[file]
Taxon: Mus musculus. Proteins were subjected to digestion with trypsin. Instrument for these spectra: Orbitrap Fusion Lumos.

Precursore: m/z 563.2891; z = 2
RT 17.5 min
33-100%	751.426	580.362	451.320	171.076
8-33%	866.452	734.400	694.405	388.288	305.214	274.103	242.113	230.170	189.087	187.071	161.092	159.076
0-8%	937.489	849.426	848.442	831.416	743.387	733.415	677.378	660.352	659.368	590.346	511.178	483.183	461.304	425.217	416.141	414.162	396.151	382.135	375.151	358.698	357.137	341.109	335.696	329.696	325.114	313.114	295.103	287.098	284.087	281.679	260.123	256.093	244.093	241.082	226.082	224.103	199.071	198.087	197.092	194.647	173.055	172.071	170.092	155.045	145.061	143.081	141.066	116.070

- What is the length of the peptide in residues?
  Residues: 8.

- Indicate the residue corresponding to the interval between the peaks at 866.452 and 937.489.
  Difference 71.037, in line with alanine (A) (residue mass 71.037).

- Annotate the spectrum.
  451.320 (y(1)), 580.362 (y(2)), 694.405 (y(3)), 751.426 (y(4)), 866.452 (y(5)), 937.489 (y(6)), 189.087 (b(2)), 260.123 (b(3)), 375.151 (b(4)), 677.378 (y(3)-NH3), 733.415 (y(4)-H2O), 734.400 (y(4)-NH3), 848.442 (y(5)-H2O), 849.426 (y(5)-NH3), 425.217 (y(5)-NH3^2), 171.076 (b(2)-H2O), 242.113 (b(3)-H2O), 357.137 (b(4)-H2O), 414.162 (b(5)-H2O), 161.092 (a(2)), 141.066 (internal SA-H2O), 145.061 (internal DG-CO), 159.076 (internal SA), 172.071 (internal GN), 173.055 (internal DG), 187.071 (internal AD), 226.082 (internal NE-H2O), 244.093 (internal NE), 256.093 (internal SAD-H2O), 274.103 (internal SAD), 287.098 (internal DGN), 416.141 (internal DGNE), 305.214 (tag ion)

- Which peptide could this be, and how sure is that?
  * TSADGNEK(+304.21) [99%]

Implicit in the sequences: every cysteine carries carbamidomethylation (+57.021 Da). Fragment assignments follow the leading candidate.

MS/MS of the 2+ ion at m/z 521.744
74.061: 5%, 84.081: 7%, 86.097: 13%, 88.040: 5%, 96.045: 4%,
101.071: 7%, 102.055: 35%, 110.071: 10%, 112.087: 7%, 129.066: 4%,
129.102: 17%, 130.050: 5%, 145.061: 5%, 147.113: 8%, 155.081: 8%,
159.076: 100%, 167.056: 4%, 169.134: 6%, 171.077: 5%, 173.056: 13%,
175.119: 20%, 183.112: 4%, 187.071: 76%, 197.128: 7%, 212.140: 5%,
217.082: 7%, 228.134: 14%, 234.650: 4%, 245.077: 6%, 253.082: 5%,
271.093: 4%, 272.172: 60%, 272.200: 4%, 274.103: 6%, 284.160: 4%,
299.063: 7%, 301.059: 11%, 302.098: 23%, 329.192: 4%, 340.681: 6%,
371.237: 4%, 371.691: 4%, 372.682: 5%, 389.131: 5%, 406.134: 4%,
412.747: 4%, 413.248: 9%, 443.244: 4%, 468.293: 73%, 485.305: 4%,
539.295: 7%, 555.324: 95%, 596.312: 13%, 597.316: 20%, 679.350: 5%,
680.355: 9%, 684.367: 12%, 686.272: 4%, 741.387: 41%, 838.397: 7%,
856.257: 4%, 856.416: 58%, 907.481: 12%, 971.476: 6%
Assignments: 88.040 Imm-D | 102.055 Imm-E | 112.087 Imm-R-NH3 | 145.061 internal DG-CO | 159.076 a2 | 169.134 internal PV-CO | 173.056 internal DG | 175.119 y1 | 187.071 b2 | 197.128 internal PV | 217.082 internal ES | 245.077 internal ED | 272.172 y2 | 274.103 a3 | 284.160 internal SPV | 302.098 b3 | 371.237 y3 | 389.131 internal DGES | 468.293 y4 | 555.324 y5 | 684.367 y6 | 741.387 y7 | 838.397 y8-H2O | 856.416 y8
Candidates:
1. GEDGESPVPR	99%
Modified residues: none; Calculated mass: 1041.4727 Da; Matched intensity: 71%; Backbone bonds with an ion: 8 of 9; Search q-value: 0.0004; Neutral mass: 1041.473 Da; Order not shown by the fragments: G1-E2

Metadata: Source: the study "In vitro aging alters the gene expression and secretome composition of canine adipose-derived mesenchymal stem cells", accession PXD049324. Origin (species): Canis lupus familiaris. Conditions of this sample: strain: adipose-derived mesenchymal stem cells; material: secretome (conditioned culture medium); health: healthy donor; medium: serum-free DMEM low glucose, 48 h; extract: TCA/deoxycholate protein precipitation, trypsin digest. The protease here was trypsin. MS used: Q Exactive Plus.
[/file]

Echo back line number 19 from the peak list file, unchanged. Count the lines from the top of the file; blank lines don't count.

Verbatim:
129.102: 17%, 130.050: 5%, 145.061: 5%, 147.113: 8%, 155.081: 8%,